Thailand has been rapidly developing its cybersecurity infrastructure and capabilities in recent years, including the military’s Cyber Centre and ISOC’s Centre of Digital Security. These units have recruited and trained personnel to counter not only external cyberattacks, but also internal cyber threats. According to security policy White Paper and the Army’s Cyber Centre’s training curriculum, these threats stem from the insurgency-ridden South and “malicious efforts” to destabilise the monarchy and the nation especially through telecommunication technologies. In dealing with these internal ‘destabilising forces’, the Thai authorities have already co-opted Internet Service Providers (ISPs) to monitor encrypted traffic. Upon request, the ISPs also grant the authorities access to metadata — information that gives insights into the identities of end-users and is stored by ISPs. Social media corporates (e.g. Facebook, Google, and Line) are pressured to comply with content monitoring measures, as criticisms against the monarchy have surged on these platforms.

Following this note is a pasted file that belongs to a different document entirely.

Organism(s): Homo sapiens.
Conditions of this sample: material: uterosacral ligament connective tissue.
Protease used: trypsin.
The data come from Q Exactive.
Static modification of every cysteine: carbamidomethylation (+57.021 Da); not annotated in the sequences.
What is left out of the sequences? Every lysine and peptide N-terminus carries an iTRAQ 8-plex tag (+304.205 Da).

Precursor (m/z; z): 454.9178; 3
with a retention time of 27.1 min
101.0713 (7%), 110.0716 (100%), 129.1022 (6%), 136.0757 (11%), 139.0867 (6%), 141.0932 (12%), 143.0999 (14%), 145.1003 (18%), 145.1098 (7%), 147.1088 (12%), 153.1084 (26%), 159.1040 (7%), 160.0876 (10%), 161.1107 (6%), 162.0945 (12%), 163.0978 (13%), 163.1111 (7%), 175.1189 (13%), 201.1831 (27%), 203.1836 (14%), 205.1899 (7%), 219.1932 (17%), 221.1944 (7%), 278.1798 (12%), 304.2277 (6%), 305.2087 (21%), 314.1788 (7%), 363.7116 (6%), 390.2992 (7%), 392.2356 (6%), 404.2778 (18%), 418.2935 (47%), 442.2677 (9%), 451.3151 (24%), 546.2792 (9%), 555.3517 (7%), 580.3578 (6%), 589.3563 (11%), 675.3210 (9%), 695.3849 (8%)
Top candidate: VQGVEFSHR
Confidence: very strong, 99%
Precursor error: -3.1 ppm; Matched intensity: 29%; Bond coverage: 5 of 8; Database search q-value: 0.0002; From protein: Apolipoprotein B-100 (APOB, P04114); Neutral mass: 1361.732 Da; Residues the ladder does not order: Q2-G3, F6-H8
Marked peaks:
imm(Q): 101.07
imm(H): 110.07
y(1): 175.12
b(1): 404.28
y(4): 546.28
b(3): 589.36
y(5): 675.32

The Pegasus scandal unearths how entrenched state surveillance is part of a broader ecosystem of digital repression in Thailand.
With this linkage of cyber (in)security with threats against the monarchy, it is unsurprising that many targets of Pegasus are dissidents whom the authorities believe to have been involved in the 2020 protests which demanded monarchy reform. The published list of targets includes: jailed pro-democracy activists Panusaya Sithijirawattanakul and Arnon Nampa; the anti-regime rapper Dechthorn Bamrungmuang; the academics Prajak Kongkirati, Puangthong Pawakapan, and Sarinee Achavanuntakul; and an opposition politician, Piyabutr Saengkanokkul. According to an opposition MP who has closely tracked the expansion of digital surveillance, the authorities could have been using Pegasus to harvest private data for its social media manipulation campaigns (or Information Operations, IOs).
As of this writing, the government led by General Prayut Chan-ocha has so far denied Apple’s allegation of its involvement in spyware attacks. A victim of a Pegasus phone hack interviewed by this author believes that finding proof in line with Apple’s investigation could be challenging due to the secretive nature of military procurement.